Ok, so to sum this up, the Scanner that I'm looking for should have:

Bit Depth of 24 – 32

600×600 DPI or higher

a CCD scanner

Scans at least letter sized paper

and maybe be able to create tiff files.

I'm also looking for a flatbed scanner that is under $300. And I'd like to pay less than that if possible!

Great! Let's shop for a scanner for my paintings!

Quality Printer/Scanner Combos for Scanning Art

As an artist or crafter, you need to be able to print things. Postage labels, invoices, stickers, etc. Buying a scanner that is also a printer is a good way to save space and potentially money.

Epson EcoTank Photo – They call it the Printer for Creatives

Epson is a well-known and well-respected printer brand among artists, and many who you talk to will tell you that they use an Epson to create their art prints. These printers and scanners are on the expensive side, but worth it.

The scanner on the Ecotank photo is 4800 dpi, 48-bit, so it's much higher than my minimum requirements! It comes in two sizes, one that prints up to 8.5″x11″ and one that prints up to 13″x19″. I'd definitely choose the larger one if possible! The ink on this printer is professional photographic dye ink and you can print borderless prints on fine art paper, vellums, poster board, and vinyl. This system is also cartridge free. Bottles of ink are used to refill the printer, reducing plastic waste.

The Epson EcoTank Photo will cost you more than $500. This is actually not the best printer/scanner that Epson has to offer though. It's a mid-range product from them. Depending on what you need, I think that the Ecotank Photo can be an excellent option for scanning and printing your original art.

Budget Friendly Option – HP Envy Photo or the new HP Envy Inspire

The next best scanner for scanning art may be from HP. Both of these models have similar specs when it comes to the scanners: You can scan files in multiple file types, up to 1200 dpi, and they have a bit depth of 24 bits. These are inexpensive options, and very similar to the machine that I already have. Like I said, it works, but I think it can work better!

Is It Better to Scan Artwork or Photograph it For Prints?

This is a question that comes up often, and I think that the answer lies in your equipment and its ability to capture your artwork and its details.

For small artworks that are relatively flat (without texture), I think that a high resolution scanner can be the best way to easily digitize your art.

A scanner can be used for watercolor art, illustrations, and other paintings on paper or unwrapped canvas.

For larger pieces of art, photographing them can work much better. For very large pieces, you may even want to photograph each quarter of the piece and then put them together in photoshop or another photo editing software to create one large file.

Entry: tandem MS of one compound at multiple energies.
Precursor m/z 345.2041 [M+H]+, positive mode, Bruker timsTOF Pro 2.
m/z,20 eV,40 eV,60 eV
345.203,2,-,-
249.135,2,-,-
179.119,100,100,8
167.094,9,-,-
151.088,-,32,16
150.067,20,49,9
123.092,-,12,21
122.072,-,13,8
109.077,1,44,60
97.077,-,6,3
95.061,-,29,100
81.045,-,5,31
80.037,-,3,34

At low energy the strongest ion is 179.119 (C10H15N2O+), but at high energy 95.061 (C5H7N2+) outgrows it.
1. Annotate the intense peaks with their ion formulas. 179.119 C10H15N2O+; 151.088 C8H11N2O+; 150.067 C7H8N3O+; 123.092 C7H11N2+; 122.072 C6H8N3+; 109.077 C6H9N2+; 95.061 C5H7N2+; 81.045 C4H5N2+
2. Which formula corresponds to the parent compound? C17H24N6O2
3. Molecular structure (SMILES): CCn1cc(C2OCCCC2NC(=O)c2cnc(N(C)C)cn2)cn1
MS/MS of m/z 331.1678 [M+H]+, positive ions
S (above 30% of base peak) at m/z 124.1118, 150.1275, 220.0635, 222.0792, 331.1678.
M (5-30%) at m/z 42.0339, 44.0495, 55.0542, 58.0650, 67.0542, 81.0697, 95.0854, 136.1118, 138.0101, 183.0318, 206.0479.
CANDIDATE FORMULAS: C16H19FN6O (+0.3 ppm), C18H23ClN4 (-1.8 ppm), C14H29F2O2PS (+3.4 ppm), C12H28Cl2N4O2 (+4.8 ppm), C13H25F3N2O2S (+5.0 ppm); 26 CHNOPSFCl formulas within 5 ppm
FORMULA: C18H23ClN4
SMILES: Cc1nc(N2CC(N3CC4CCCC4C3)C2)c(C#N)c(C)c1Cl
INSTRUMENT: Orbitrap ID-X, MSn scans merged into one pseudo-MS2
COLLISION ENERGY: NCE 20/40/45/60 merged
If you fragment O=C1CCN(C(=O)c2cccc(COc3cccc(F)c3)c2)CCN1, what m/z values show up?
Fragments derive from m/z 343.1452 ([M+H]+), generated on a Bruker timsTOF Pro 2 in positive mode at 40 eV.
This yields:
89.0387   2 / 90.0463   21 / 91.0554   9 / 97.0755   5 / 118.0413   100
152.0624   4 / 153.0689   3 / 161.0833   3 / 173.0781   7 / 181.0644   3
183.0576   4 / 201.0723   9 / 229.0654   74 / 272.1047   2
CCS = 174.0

Remember, the goal will always be to take the most detailed, highest resolution image as possible, so that it can be sized for prints.

Can I Take Pictures of Art with My Phone to Make Prints?

You can, as long as your camera takes good pictures. I recently upgraded my phone for exactly this reason. I had an older Samsung Note8, and the photos were not great. I upgraded all the way to the SamsungS22 Ultra, and I'm AMAZED at the photo quality.

I can now take photos of all of my artwork using my S22 Ultra phone, which is super convenient!

Remember that lighting is important when taking photographs of art. I use these table lights plus an overhead light to create a well-lit space.

Should I Edit My Artwork After Scanning or Photographing It?

Absolutely! I almost always tweak things a bit using Photoshop before I decide that it's done. Usually, I enhance the colors a bit and make sure that the lighting is even.

You can even adjust the art so much that you can create different print versions of the same piece.

So, What is the Best Scanner for Scanning Art?

Buy the best scanner that you can reasonably afford. Remember that you are investing in a tool for your business that will allow you to more easily sell your art online.

Here is a recap of what we talked about in this article on Scanners for Artwork:

  • Consider the Epson EcoTank Photo as an excellent option. Buy the bigger scanner if you can.
  • For a more budget friendly choice, look into the HP Envy Photo or the new HP Envy Inspire.
  • If it's time for a phone upgrade, consider the Samsung S22 Ultra. I love mine!
  • FedEx Kinkos and OfficeDepot can scan your artwork for you. Call around for pricing, but this is a good option if you aren't sure yet if selling prints is right for you and your art business.

Binge crafter is here to help you make money using your crafty gifts and skills! If you love this craft idea, please leave a comment and let me know. I'd also love to know what you've been making lately!